String were buzzing on the frets so I took in to a local guitar shop for a setup or whatever it was going to take to fix the problem. They had to raise the bridge super high to attempt to fix the problem but frets are still buzzing. I’m 99% sure the root problem is that the neck angle is too steep – if the neck to body angle were less, the bridge could be adjusted to stop the buzzing.

    I am not sure there is a luthier I’d trust to remove the neck and lower the angle where I live in Western Canada. Could I put a different bridge on it – an after market one that could cope better with the high neck angle?

    Thnx

  5. okguitars says:

    Have you adjusted the truss rod? That might help.
    A different bridge won’t help if the neck angle is too steep.
    Are the frets completely level?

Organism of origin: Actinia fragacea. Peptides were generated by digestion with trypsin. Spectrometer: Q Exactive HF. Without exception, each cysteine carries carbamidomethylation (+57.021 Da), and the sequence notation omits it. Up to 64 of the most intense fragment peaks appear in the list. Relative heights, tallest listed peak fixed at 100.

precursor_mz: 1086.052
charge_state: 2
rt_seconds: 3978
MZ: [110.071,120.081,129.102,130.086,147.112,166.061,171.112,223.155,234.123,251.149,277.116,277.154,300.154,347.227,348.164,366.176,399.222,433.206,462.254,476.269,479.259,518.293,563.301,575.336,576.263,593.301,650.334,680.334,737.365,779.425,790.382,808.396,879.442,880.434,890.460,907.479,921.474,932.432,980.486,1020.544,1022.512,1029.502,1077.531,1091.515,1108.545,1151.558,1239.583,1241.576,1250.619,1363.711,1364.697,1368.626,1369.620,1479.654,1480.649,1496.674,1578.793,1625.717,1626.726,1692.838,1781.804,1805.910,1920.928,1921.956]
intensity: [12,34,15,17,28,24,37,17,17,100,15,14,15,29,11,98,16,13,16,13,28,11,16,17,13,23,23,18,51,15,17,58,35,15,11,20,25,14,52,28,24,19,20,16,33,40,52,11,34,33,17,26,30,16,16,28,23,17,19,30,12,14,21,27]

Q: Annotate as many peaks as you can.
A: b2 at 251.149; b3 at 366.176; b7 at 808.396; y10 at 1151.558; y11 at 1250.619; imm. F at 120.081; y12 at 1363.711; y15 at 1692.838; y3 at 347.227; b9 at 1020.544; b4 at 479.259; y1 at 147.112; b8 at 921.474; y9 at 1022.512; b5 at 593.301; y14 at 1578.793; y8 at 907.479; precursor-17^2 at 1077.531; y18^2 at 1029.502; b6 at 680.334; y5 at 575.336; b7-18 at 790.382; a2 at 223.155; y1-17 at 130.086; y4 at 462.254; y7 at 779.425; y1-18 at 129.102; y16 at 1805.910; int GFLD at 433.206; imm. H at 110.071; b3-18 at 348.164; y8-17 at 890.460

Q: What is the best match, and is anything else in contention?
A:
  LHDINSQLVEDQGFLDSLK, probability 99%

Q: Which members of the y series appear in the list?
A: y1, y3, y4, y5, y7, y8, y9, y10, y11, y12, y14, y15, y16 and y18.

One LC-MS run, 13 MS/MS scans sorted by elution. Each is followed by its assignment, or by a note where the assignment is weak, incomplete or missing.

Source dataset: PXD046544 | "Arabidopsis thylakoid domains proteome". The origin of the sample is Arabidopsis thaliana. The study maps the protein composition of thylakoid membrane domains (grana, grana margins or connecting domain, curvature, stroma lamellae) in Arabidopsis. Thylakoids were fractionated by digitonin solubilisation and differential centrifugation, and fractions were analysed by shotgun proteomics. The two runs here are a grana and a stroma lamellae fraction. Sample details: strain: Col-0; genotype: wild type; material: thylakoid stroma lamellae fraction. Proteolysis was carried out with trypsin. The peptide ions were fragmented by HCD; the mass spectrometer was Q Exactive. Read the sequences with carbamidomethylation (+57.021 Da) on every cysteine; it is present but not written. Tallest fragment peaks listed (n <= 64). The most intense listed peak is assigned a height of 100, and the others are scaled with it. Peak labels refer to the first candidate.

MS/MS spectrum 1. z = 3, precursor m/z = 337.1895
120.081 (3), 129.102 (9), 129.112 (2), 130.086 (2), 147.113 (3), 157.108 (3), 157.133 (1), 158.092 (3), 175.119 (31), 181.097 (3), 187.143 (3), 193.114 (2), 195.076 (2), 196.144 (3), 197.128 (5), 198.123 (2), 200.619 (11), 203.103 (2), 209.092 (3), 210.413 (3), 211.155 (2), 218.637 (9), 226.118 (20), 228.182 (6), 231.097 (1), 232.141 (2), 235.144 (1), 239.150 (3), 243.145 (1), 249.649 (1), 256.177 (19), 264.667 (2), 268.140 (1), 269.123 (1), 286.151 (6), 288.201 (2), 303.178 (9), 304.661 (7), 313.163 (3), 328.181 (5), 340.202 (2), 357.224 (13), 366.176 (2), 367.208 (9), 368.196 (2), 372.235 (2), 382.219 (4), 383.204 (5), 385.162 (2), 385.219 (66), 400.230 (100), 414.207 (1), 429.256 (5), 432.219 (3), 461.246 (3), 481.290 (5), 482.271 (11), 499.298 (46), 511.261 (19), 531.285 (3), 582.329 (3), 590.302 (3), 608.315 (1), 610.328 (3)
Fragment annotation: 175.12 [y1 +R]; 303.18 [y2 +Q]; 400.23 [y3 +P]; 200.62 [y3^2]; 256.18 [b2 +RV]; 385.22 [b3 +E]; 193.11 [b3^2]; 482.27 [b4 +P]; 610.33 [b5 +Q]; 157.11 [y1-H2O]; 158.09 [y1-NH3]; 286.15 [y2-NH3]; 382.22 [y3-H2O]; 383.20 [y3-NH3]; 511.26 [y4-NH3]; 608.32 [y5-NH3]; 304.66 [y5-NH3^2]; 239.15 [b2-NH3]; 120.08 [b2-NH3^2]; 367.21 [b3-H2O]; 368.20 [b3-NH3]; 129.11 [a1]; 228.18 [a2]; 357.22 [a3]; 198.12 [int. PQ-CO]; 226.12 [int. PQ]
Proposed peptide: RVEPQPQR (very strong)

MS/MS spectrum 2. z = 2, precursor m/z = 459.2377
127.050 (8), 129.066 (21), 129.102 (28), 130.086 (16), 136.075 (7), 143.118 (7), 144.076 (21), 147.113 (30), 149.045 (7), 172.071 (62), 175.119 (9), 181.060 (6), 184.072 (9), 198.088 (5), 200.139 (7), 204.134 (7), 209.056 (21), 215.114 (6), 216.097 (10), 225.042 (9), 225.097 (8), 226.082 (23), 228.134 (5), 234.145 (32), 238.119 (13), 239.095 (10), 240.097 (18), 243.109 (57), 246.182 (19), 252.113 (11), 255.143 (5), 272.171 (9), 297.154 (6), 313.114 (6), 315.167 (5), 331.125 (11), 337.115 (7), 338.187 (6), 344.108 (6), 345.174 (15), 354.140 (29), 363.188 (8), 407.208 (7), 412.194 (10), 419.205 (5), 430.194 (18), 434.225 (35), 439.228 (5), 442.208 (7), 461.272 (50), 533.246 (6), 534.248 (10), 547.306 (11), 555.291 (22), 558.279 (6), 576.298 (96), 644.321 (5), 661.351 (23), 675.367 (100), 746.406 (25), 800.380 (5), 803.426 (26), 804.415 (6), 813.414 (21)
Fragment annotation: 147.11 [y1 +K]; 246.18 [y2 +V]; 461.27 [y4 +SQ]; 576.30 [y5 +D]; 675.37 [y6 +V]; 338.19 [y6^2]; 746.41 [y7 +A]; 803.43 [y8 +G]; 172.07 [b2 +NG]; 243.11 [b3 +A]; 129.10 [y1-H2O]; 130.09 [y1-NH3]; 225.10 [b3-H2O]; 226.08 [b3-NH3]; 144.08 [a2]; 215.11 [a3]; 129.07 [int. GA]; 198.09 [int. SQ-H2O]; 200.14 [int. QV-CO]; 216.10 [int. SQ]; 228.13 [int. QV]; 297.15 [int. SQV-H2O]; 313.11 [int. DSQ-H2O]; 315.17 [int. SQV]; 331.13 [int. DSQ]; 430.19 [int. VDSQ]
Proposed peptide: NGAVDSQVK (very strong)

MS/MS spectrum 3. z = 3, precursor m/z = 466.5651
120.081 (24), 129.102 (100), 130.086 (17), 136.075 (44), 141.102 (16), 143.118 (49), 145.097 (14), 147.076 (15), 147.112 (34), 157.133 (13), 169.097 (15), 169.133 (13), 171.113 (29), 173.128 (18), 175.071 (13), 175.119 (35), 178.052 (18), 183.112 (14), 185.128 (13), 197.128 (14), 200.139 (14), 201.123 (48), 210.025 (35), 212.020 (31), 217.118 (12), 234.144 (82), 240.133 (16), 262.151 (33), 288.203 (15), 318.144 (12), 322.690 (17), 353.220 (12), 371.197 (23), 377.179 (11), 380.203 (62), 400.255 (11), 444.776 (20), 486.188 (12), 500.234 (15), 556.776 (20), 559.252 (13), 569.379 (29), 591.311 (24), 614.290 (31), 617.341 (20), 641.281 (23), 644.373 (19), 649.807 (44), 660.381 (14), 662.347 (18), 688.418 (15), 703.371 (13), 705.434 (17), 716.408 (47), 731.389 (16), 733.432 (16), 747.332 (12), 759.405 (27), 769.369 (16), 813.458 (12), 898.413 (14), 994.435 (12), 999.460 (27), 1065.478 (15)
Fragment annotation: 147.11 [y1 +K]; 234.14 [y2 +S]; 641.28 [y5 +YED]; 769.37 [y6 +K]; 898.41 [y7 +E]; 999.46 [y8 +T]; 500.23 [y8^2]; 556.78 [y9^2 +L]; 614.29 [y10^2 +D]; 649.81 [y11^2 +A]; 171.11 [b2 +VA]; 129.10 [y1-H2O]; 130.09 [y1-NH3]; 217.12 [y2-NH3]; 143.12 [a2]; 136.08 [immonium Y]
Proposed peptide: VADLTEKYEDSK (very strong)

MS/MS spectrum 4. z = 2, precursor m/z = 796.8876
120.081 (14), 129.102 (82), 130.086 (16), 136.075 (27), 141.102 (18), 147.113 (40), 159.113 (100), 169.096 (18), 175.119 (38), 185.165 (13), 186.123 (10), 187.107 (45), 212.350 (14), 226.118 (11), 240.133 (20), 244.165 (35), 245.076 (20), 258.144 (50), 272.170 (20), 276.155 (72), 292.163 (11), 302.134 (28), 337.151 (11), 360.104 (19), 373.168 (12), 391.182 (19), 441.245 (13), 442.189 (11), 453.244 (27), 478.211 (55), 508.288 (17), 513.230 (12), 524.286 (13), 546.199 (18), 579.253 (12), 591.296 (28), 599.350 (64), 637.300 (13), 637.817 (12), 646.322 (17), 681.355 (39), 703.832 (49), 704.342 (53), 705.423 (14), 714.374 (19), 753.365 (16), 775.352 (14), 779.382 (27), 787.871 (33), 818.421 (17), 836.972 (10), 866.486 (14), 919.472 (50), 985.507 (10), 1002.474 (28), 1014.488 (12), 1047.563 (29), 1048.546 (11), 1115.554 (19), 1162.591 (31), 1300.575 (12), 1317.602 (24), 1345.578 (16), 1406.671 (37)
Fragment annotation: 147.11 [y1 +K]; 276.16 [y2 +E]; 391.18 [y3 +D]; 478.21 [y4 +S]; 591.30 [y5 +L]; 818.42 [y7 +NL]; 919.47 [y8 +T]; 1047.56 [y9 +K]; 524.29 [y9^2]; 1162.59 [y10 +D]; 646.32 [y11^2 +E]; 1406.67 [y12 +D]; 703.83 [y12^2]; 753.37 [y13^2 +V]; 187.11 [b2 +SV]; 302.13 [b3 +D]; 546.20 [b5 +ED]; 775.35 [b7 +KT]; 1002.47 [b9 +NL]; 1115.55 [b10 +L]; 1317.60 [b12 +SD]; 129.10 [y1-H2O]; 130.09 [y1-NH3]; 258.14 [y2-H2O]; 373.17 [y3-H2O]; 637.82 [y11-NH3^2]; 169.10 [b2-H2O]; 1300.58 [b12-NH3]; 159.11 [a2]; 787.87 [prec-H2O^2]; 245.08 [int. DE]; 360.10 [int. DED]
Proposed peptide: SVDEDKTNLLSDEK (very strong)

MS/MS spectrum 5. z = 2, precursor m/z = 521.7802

I’m not a luthier, but 335’s generally don’t have neck angle problems.
    A neck reset is not an inexpensive procedure.

  6. Randy Dueck says:

    I’ve googled this a bit and have not seen one reference of anyone ungluing a neck on a ES 335 to adjust the angle so I’m sure you’re right. A CNC machine cuts the socket for the neck – Gibson should have that down pat you’d think.

    If the bridge could be raised more, that would probably stop the buzzing… the action is low which is good for me but I don’t see how it could be raised since the bridge adjustment upwards has been maxed out.

    I think the neck is too straight – my next plan is to get the specified amount of neck relief by adjusting the truss rod. I’ve seen luthiers slightly sand down the frets from the body to the twelve fret creating ‘fall away’ – slope essentially. I am pretty sure it’s the last fret(s) on the guitar that’s buzzing on the high E string when it’s plucked hard while fretting in the 5 to 7 fret range (mid neck).

    I live in a small city in Canada – not sure there is a guitar tech or luthier who can do the the ‘fall away’ work.

    Maybe I could find a machinist to make longer bridge posts that would allow the bridge to go up even more… they would have to be stiffer than the standard parts to keep the bridge from bending over on the narrow threaded supports.